Clojure and its implementation of transients I am familiar with, and in fact was a motivation for my post. I suspect that a lot of mileage can be gotten in Clojure by having a simple code walker that checks for functions/macros/special forms known to cause mutation, and ones known to be purely functional (or at least assumed to be, without formal verification, e.g. the implementations of +, -, *, /, which are currently written in Java). It would also look for uses of free variables. I asked about Java and JVM purity-checkers above specifically because I wonder about the feasibility of extending such static checks down to the JVM layer beneath Clojure.

As hinted at above, I'm no semantic theorist, so there are likely all kinds of intricacies that I'm unaware of that many undergrads know about. I don't mind rediscovering some of these -- some problems become more real to you when you stumble across them yourself :-)

One place where I have a hazy awareness of potential complexities is functions passed as arguments. I suspect the best result one can give for a function like map is "it is pure functional if the function passed to it is pure functional, otherwise all bets are off."

Indeed, there may be some

Indeed, there may be some subtleties when passing a stateful function to a supposedly pure function. This problem was studied by Martin Hoffman in this paper :
Alas, his work is not focused on yielding an automatic method for checking purity.

Bit-C, as far as I recall,

Bit-C, as far as I recall, is moving away from S-Expression syntax, for better or worse.

Verifiable Functional Purity

Right on target

Very cool, and exactly the kind of thing I was looking for.

Is there perhaps some deep connection here that object capability models underly the techniques in this paper for determining a subset of pure Java methods, based on the Joe-E subset of Java, and also the EROS and Coyote operating systems that motivated Shapiro et al to create BitC referenced above? At first it seemed like a coincidence when I came across this connection, but now I wonder.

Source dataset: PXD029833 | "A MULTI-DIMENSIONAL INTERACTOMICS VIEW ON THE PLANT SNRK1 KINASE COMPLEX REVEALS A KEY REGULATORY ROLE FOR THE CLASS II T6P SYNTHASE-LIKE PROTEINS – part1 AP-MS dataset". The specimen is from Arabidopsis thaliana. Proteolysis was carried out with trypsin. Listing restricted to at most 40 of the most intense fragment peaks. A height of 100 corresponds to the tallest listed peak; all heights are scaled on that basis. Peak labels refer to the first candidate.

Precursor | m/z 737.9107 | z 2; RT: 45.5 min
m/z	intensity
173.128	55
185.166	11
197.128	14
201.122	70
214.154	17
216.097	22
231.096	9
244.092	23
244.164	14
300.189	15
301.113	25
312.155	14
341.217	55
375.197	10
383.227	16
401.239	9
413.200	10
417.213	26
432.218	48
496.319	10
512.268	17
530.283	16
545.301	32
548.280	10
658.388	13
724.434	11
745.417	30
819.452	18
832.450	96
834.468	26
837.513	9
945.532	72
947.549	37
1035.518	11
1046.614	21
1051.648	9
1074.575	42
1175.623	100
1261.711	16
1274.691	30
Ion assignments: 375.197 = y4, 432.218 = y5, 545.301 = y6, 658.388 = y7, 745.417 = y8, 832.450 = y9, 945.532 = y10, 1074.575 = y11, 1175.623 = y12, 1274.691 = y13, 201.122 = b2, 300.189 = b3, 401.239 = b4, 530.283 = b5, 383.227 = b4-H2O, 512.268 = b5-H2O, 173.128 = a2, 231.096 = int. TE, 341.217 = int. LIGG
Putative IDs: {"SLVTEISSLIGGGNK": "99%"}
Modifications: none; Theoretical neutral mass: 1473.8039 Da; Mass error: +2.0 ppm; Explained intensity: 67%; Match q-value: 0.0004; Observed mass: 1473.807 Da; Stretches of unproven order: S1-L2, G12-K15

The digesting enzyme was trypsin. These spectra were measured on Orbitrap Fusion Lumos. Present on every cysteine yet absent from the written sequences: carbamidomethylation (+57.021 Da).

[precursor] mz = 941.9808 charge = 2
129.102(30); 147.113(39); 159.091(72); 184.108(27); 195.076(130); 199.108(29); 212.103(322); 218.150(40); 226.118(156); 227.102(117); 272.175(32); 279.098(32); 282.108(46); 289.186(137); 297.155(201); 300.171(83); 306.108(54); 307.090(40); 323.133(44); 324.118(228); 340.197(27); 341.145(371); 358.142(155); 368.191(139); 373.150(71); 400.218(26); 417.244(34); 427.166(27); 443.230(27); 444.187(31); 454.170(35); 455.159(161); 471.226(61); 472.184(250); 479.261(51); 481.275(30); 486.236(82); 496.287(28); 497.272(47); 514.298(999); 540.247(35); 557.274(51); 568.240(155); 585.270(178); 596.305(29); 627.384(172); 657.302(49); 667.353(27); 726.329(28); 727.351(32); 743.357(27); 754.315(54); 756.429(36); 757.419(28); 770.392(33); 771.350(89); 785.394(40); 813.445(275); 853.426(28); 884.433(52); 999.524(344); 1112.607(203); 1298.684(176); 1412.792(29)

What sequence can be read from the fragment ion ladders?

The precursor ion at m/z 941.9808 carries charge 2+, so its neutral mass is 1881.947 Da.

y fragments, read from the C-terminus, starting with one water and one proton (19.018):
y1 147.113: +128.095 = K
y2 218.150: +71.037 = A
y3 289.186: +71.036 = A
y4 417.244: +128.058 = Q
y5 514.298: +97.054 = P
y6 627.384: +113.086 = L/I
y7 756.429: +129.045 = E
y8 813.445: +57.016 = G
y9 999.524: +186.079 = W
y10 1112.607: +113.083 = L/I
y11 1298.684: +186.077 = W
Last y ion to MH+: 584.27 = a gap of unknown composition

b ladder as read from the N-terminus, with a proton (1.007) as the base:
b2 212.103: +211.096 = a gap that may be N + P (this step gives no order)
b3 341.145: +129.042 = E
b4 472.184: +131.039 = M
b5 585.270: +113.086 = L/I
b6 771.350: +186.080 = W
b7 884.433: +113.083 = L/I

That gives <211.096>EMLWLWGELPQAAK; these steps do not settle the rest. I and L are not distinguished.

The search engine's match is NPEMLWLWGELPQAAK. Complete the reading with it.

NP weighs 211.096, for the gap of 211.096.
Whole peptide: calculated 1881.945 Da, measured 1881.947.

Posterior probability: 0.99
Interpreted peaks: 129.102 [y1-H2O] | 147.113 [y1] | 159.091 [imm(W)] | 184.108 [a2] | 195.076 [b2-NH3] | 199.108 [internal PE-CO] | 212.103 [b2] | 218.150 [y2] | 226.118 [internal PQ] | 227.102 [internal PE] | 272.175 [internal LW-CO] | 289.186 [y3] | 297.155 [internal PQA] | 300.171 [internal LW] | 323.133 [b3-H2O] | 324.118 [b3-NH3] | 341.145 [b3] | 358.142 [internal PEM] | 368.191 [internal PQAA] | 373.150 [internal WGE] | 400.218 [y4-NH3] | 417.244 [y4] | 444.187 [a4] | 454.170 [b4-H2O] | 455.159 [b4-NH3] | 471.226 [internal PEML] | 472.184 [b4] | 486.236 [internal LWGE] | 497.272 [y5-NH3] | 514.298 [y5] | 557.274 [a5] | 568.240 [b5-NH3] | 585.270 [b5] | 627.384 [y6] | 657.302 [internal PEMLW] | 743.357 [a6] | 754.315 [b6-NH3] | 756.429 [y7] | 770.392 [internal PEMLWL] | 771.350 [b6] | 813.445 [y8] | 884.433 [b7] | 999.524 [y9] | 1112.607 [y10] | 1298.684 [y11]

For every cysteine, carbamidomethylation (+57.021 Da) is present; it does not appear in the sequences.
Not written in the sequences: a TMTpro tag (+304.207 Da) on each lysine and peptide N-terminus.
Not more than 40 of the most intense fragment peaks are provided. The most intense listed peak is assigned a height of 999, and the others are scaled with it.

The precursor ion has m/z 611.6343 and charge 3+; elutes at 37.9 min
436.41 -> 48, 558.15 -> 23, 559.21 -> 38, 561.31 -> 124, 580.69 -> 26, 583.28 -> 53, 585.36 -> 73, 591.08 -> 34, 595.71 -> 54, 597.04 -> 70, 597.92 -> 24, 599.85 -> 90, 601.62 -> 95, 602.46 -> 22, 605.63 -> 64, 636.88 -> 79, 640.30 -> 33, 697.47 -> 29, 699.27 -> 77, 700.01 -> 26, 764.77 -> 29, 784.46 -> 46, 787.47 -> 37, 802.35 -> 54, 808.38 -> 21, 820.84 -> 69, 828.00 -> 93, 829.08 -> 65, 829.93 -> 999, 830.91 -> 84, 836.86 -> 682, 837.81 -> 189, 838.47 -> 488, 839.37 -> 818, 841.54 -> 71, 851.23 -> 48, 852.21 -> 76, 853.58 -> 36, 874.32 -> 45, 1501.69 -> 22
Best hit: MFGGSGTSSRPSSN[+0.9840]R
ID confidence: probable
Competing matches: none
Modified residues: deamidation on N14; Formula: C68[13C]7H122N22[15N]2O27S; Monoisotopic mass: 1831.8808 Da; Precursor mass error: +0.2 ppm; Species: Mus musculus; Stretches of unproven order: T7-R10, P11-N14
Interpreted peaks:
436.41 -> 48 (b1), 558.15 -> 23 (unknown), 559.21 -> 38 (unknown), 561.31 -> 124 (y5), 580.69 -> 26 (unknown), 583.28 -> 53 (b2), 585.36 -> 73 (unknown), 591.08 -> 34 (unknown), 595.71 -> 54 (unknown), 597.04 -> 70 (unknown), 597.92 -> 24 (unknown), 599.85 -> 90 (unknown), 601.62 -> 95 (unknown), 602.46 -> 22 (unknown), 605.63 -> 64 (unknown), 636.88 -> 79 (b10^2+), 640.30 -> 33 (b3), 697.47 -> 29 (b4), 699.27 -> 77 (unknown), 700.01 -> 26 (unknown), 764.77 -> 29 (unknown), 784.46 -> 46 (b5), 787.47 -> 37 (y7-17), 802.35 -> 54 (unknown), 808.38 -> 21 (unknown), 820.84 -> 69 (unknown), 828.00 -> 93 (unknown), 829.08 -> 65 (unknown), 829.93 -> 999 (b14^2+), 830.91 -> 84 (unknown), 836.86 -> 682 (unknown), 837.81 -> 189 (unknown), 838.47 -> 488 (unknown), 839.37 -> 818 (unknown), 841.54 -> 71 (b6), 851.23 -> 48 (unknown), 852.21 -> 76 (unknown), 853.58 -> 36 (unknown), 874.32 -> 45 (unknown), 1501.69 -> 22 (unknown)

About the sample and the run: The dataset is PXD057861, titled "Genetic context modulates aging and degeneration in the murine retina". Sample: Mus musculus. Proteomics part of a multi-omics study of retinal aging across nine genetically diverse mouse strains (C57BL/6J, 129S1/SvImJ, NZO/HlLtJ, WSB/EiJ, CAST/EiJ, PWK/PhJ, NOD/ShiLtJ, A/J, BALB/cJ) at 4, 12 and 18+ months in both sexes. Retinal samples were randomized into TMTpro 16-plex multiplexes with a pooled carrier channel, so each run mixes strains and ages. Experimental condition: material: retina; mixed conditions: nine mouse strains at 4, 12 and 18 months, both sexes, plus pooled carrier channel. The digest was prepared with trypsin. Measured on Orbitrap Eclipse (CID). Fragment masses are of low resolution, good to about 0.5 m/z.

Capabilities and

There is a deep connection between capabilities and side-effects. Side-effects by their very nature are non-local changes to the environment, which means otherwise isolated computations can communicate with each other if side-effects are not controlled. This is essentially an unauthorized communication channel.

By encapsulating the authority to cause specific side-effects into explicit handles, ie. capabilities, this communication channel is now explicit and you can now reason about the flow of information and the changes to the environment, and can determine when subsystems are properly isolated by examining the capabilities they are provided. This happens to provide many of the desirable properties of referential transparency, composition and modularity in programming languages, and I personally think there is a deeper connection here even beyond side-effects that has yet to be fully explored.

Re: BitC, Joe-E, E, and capability OSes, a lot of these folks are capability researchers and they discuss many of these issues on the cap-talk mailing list.

You might be interested in the other capability work that analyzes the flow of authority or information, such as SCOLL/SCOLLAR, and Toby Murray's analysis of capability patterns using CSP.

"Witnessing side effects"

Pure kth-largest

My first post here. I have implemented what the OP asks in D V.2

(As the good David Eppstein notes, the algorithms I have used are not so efficient, I am aware.)